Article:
User talk:Eighty5cacao/misc/HTTPS Everywhere
Bit color and secondary liability
"I think the TOS concern lies more with the end user who has HTTPS Everywhere installed and the ruleset enabled". Your mention of "bit color", a metaphor for the provenance sensitivity of copyright law, reminded me of the concept of secondary liability, which spread from patents to copyrights through case law. I wonder if there's much case law about to "contributory TOS violation" in the same way as contributory infringement of a copyright or patent. --Tepples (talk) 01:24, 29 December 2013 (UTC)
- Acknowledged; no substantive comments. Convenience link: "torbug:9287" means https://trac.torproject.org/projects/tor/ticket/9287, since we haven't actually set up a "torbug" interwiki prefix yet. I failed to notice until I checked just now that the ticket was wontfix'd, citing a lack of notable case law in this area (it is also probable the developers feel the mailing list would be a better venue than Trac for such a discussion).
- I do intend to look at some actual terms of service of CDNs, but that's a topic for later. --Eighty5cacao (talk) 04:18, 29 December 2013 (UTC)
- Ok, here's the specific example I had in mind, from the "Network and System Security Violations" section of one major CDN's Acceptable Use Policy. The name of the CDN provider has been redacted (and I have since found that another CDN uses a similarly-worded TOS).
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Network and system security violations are prohibited by [redacted], and we reserve the right to pursue criminal and/or civil charges and/or work in conjunction with legal authorities in relation to any such violation. Examples of such violations are, but not limited to, the following:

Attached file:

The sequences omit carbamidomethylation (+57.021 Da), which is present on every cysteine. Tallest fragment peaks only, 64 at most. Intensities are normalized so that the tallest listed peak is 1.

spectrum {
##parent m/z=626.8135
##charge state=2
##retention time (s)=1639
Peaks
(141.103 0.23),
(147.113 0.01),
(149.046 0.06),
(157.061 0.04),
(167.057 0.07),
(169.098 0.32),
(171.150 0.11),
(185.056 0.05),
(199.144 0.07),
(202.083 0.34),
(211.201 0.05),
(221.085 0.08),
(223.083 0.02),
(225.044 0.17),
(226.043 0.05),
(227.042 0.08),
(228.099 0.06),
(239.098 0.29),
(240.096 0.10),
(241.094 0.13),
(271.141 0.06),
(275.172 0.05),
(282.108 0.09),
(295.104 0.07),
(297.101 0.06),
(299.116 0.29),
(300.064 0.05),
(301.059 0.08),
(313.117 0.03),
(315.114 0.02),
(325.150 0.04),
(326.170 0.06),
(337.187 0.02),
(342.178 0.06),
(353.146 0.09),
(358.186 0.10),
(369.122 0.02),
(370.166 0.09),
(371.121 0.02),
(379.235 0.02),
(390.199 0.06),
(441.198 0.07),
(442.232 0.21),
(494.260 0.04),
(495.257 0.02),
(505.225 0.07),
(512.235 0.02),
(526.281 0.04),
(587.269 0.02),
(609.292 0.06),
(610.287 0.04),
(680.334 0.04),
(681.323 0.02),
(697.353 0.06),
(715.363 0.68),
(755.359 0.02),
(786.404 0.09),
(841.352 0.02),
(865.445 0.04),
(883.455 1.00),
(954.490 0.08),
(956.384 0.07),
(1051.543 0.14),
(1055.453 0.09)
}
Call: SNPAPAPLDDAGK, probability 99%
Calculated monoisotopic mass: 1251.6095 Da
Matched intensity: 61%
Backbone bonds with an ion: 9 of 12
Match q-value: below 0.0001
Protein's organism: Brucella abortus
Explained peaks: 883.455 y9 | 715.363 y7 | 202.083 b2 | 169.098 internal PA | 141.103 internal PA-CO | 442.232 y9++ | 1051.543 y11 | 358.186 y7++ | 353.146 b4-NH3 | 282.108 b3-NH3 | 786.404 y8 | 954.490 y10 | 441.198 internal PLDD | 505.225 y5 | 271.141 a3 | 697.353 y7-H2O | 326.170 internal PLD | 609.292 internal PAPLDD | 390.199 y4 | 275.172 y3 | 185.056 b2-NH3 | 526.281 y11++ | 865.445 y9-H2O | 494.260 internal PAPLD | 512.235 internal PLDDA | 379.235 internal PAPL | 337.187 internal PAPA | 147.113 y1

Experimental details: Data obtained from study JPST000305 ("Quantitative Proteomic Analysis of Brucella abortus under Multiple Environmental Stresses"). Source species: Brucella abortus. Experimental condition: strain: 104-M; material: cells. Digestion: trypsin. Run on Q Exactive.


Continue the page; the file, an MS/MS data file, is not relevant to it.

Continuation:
- (numbering for convenience; this was originally an unordered bulleted list)
- The problems I see are as follows:
- To the extent that the use of unencrypted HTTP presents a trivial vulnerability to MITM attacks, the process of testing a site to determine whether a ruleset can be written could be construed to violate #2; possibly #3 as well, though there is almost certainly a shortage of case law on tools such as Live HTTP Headers that aren't full packet sniffers.
- CDNs typically charge a lot more for HTTPS requests / bytes if the customer has not specifically purchased (i.e., "authorized") a volume deal for HTTPS, by which I mean something like Amazon CloudFront Reserved Capacity Pricing. (It is possible, though unlikely, that some CDNs may immediately raise a customer to a higher pricing tier as soon as the bucket receives a single well-formed HTTPS request.) The CDN in question here does not make prices publicly available. It does have a limited capability for shared SSL as a standard feature (some tiers might require the account holder to configure an origin server that supports HTTPS), and it has an existing HTTPS Everywhere ruleset that makes use of that capability. The end-use of the ruleset might be construed to violate #6 and maybe #1.
- To the (admittedly limited) extent that HTTPS requires additional processing power, use of said ruleset could be construed to violate #4; at least it could be an aggravating factor if browser-based (D)DoS tools/malware were run. --Eighty5cacao (talk) 18:12, 4 January 2014 (UTC) (+ 07:53, 25 March 2014 (UTC))